Britain's tabloid phone-hacking scandal has already destroyed Rupert Murdoch's News of the World. And with new accusations that the 168-year-old newspaper tried to hack into the phones of 9/11 victims, Sen. Jay Rockefeller (D-W.Va.) wants Uncle Sam to launch an investigation into News Corp.'s business practices. The hacking allegations raise "serious questions about whether the company has broken U.S. law," Rockefeller said in a statement, adding that if News Corp. wronged Americans, "the consequences will be severe." Rep. Peter King (R-N.Y.) wants an investigation, too. With Murdoch and his top brass being called upon to testify before British Parliament, and News Corp. being forced to withdraw its bid for pay-TV broadcaster BSkyB, is it just a matter of time before the U.S. government launches an investigation of its own?
Yes. These 9/11 allegations could be devastating: "The Rupert Murdoch phone-hacking scandal is slowly creeping towards American shores," says Glynnis MacNicol at Business Insider. While the allegations that News of the World journalists hacked into the voicemails of 9/11 victims is the "least substantiated" of all the charges Murdoch is facing, if true, they would "likely to be the thing that turns the American public on to this story in a big way."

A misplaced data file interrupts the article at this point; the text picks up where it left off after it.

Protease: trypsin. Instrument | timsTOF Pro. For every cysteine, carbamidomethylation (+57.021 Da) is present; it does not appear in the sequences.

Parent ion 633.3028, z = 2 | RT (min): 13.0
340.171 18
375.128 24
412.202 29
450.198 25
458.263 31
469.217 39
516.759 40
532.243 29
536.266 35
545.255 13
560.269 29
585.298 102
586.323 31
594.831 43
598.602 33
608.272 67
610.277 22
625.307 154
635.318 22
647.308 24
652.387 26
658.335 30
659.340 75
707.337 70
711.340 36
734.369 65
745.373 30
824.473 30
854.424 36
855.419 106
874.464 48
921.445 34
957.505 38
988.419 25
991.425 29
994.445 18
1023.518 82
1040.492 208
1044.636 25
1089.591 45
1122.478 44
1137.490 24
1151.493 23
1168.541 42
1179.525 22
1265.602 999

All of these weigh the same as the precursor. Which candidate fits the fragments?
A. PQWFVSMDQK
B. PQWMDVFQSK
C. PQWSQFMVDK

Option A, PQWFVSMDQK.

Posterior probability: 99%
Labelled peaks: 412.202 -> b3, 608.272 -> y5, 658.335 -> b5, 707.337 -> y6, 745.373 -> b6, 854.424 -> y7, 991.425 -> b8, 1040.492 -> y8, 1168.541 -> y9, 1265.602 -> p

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And Democrats wouldn't be sad to see Murdoch go: Rockefeller's statement is "big," says Toby Harnden at Britain's Telegraph. "It hints that other agencies — the most obvious one is the SEC — will indeed investigate." It also strongly implies that if News Corp. has hacked the phone of any American citizen, the consequences will be dire for News Corp. "Remember, the White House thinks Fox News is the epitome of evil and Democrats control the Senate." Murdoch may not have as many friends left in U.S. government as he'd like.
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The feds could redeem themselves by nailing Murdoch: "This is an opportunity for the Justice Department to show it can flex its muscles at the right moment," after failing "to pursue Wall Street with any apparent vigor" in the wake of the financial crisis, says Eliot Spitzer at Slate. Under the Foreign Corrupt Practices Act, News Corp. employees committing criminal acts on British soil are liable in the U.S., because News Corp is an American business that trades on an American stock exchange. Scotland Yard and the British government, already been implicated in the scandal, can't adequately investigate it. The "DoJ can and should fill the void. "
"Prosecute News Corp."